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The Rhetoric of Counter-Monumentality: The Stolpersteine Project

Electronic Theses and Dissertations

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abstract
As Pierre Nora and James E. Young suggest, memorialization often shares no attachment to our daily lives. The traditional monument is built to contain memories, the result of which is a shrugging off of the obligation to remember. In an attempt to remedy this failing, artists and theorists have turned to a new memorial concept: the counter-monument. Young’s concept of the counter-monument forms the basis for academic inquiry from a number of disciplines. Yet, few critics have analyzed the counter-monument through a rhetorical lens, to ask not what constitutes a counter-monument but instead how such a monument functions to shape public memory and its visitors’ subjectivities. This thesis analyzes the discourse evoked by Gunter Demnig’s Stolpersteine project and suggests how that discourse adds nuance to understandings of both rhetoric and the theoretical concept of the counter-monument.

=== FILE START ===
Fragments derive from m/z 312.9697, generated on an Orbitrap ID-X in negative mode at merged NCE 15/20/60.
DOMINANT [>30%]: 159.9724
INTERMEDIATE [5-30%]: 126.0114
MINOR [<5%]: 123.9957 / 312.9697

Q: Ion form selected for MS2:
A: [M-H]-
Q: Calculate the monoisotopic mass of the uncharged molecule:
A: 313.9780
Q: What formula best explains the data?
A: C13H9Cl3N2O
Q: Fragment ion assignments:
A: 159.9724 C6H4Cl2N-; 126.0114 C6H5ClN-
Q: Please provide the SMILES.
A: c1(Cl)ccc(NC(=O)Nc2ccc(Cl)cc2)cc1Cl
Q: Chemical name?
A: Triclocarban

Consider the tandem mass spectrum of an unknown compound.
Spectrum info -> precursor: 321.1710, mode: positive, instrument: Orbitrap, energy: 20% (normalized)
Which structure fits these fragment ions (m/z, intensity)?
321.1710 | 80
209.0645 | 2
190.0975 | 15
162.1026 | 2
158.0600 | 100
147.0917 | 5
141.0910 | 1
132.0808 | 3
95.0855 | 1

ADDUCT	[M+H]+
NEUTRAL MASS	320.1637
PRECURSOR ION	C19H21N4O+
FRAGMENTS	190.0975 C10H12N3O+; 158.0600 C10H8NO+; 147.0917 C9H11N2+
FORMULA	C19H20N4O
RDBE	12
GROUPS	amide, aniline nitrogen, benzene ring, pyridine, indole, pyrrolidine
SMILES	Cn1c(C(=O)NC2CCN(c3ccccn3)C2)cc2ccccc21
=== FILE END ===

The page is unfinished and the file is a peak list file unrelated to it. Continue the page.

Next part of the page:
subject
Counter-Monument
Germany
Monuments
Public Memory
Rhetoric
contributor
Bennie, Natalie (author)
Hyde, Michael J (committee chair)
Atchison, Jarrod (committee member)
Howards, Alyssa (committee member)
date
2019-05-24T08:35:50Z (accessioned)
2019-05-24T08:35:50Z (available)
2019 (issued)
degree
Communication (discipline)
identifier
http://hdl.handle.net/10339/93979 (uri)
language
en (iso)
publisher
Wake Forest University
title
The Rhetoric of Counter-Monumentality: The Stolpersteine Project
type
Thesis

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